As of 2009, there are four levels of over-the-counter drugs sold in Japan under the Pharmaceutical Affairs Law.
-Class 1: new OTC drugs or those with potentially serious side effects, which usually require a consultation with a pharmacist before they’re given to you
-Class 2: OTC drugs that have some side effects, but are not as serious as Class 1
-Class 3: OTC drugs with minimal/low side effects
-Quasi-drugs: products like cosmetics or energy drinks that have effects similar to drugs, but which can be sold outside of pharmacies
The system has a fair amount of regulation, and basically serves as another example of how Japanese healthcare is based around preventative or symptom-based care.
This week’s vocabulary:
医薬品 (いやくひん): medicine
That thing that looks like jelly is not food, it’s medicine.
新薬 (しんやく): new medicine
My grandmother’s stomach cancer has gotten worse. Is there a better and new drug?
薬店 (やくてん): drugstore (often with a more limited selection than a 薬局)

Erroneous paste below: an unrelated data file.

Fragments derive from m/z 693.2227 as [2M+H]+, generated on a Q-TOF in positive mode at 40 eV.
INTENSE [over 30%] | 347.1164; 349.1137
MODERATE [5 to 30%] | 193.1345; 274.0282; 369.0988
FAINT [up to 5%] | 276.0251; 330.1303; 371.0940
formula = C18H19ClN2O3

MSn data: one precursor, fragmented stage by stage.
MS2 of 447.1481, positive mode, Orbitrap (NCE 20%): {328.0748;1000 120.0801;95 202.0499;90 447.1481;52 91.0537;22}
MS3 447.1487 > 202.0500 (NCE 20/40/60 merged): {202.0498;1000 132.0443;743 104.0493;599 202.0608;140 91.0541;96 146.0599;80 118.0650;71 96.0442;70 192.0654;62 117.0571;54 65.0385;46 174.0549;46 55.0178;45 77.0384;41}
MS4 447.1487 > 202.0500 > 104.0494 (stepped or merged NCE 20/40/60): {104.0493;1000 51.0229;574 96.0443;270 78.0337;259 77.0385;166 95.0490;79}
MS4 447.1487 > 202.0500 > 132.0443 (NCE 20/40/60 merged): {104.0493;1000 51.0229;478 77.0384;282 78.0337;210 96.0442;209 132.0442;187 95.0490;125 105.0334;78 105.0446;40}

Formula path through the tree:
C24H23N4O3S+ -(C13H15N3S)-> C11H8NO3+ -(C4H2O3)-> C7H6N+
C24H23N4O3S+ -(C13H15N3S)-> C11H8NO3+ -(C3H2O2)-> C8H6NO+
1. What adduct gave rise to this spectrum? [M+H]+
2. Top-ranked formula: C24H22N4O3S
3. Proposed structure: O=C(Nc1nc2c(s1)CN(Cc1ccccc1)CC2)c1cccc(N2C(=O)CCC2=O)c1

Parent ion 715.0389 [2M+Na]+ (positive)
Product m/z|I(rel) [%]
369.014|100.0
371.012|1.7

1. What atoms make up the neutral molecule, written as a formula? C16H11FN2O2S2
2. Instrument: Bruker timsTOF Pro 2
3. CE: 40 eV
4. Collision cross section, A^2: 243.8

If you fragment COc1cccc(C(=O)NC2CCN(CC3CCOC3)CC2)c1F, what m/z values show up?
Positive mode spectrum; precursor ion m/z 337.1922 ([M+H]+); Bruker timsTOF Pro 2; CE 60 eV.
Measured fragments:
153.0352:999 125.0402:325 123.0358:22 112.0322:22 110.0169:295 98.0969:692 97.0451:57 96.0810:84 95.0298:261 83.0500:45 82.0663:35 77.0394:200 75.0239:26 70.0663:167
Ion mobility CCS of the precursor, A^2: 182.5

A “yakuten” does not usually have prescription drugs.
服用 (ふくよう): dosage
This medicine’s dosage is 3 times a day, 1 tablet each time.
医薬部外品 (いやくぶがいひん): quasi-drug
Soap, hair color, and energy drinks, among other things, are considered quasi-drugs.
Other sources on the subject:
The Japanese healthcare system is based around low-cost, publicly available healthcare with plenty of emphasis on preventative care. Healthcare is universal, insurance is taken out by the government or employers, and the Ministry of Health, Labour and Welfare sets prices for drugs and procedures, in a system similar to the UK’s National Health Service. Compared to other Western powers, though, Japan spends much less on healthcare than its contemporaries. This approach has some upsides, such as an emphasis on Chinese traditional medicine, self-medication and personal responsibility, but also some downsides, especially with regard to important aspects of care like hospital stays and the treatment of diseases like obesity and mental illness. Ultimately, the system will need to change in some areas in light of Japan’s increasing elderly population and decreasing workforce. In spite of some measures of personal responsibility being put into place, like the tokuho program and an emphasis on self-medication, there are still several problems with the system. The reforms from current prime minister Shinzo Abe’s “Abenomics” economic policies are one way that the government is readjusting the system, but it will take much more than this in order for the government to truly find a solution.